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Lizard Females That Look Like Males Are Less Attractive (to Male Lizards)

The views expressed are those of the author and are not necessarily those of Scientific American.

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In many species, male and females look different to each other. In these ‘sexually dimorphic’ species, males tend to be more ornamented. ‘Ornaments’ are basically anything that’s just for decoration with no other function, the classic example being the peacock’s tail.

I have never mistaken a peacock for a peahen


Male deer also have ornaments: their antlers

Female and male humans are sexually dimorphic, but a lot less so than some other animals (I have often mistaken a women for a man, or a man for a woman, but I have never mistaken a peacock for a peahen).




In some animals, females occasionally show rudimentary forms of male traits (the particular ornament of that species). An example in humans of a female showing a male trait would  be male-pattern facial hair (i.e. beards).

So-called ‘bearded ladies’ have had a tough history, with the strong social stigma associated with having male-typical facial hair. Between the 15th and 19th centuries they were even paraded in front of audiences in circus ‘freak shows’.

A poster of Annie Jones, who suffered from hypertrichosis

As science progressed and as people learned more about how such previously mysterious anomalies arose, so society started to treat those who looked different to themselves less as ‘freaks’ and more as other human beings. Interestingly, freak shows apparently do still exist, but their proponents now put a different spin on it (see here to read about ‘Black Scorpion

Male fence lizards are bright blue on their throat and on the sides of their body. A recent study has looked at how male lizards respond to female lizards that show a rudimentary version of this trait.  They found that the male lizards discriminated against these females, choosing not to mate with them. The ornamented females (that I actually think look a lot prettier) reproduced less than the non-ornamented ones. They also produced eggs that hatched later, possibly because it took them longer to find a male to mate with.

The fence lizard Sceloporus undulatus: a)male; b) ornamented female; and c) regular female

Why might female ornamentation still exist in this species, if it is so detrimental? It is possible that ornamented females have some advantages outside of reproduction, for example being more socially dominant. It is also possible that these females produce better quality male offspring (with more or better ornamentation). However, the scientists did not find that the ornamented females produced more males than the non-ornamented ones, as you might expect if this were the case.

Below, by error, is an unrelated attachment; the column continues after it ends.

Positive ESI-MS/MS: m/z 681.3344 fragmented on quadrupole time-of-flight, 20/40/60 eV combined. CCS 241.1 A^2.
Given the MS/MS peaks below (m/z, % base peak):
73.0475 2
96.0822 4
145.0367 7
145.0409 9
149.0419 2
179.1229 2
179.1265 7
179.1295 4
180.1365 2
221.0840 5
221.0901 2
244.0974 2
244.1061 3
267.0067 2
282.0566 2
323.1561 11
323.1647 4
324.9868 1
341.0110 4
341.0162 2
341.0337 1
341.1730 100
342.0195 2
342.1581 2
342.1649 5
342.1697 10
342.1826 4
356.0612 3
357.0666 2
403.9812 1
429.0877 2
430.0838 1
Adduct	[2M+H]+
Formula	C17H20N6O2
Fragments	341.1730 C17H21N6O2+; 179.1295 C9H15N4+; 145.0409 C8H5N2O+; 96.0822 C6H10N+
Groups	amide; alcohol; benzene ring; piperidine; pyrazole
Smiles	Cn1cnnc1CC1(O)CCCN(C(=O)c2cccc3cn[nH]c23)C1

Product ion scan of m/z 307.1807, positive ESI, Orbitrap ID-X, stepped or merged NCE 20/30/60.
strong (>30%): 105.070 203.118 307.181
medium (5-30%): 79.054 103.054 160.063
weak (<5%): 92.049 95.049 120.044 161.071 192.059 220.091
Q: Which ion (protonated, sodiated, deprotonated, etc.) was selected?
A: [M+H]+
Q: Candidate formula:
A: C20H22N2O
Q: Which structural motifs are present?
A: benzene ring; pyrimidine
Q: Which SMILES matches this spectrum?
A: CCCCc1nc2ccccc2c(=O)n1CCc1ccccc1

A male fence lizard

It is worth bearing in mind that this is just one species. In other species, such as some species of birds, ornamented females are actually more fecund compared to non-ornamented females. And of course, this says nothing about human ‘ornamentation’. At a fancy-dress party I was told that I was actually rather fetching with a moustache, and no one can deny that Johnny Depp looks good in makeup.





Photo Credits

Peacock & hen: Darkros

Deer: Caroline Granycome

Annie Jones: Poster, author unknown

Fence lizards: Lindsey Swierk and Courtney Norjen

Male fence lizard: Jarek Tuszynski



Swierk L, Langkilde T. 2013 Bearded ladies: females suffer fitness consequenceswhen bearing male traits. Biol Lett 9:20130644.

Felicity Muth About the Author: Felicity Muth is an early-career researcher with a PhD in animal cognition. Follow on Twitter @notbadscience.

The views expressed are those of the author and are not necessarily those of Scientific American.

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  1. 1. N a g n o s t i c 1:07 am 11/14/2013

    You think blue-ornamented female fence lizards look prettier? Obviously, you’re not a male fence lizard, as well as not a typical human being, see how you “often” mistake women for men and vice-versa. Regarding the last paragraph, I’m going to guess human females with mustaches and human males with a fondness for make-up, regardless of peer compliments received, will be less fecund than males w/mustaches and females wearing makeup. It’s just a hunch.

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  2. 2. N a g n o s t i c 1:11 am 11/14/2013

    Oh, the horrors – “seeing how…” in the second sentence would’ve been a little better.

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  3. 3. kendall5 8:15 am 11/14/2013

    It’s possible the males of the species need a sharp differentiation between male and female bodies in order to recognize the bio sex of any particular body.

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  4. 4. Felicity Muth in reply to Felicity Muth 6:30 pm 11/15/2013

    Yes- I’d say one likely reason for the discrimination against females with male-typical traits is just the males not recognising the females as female as easily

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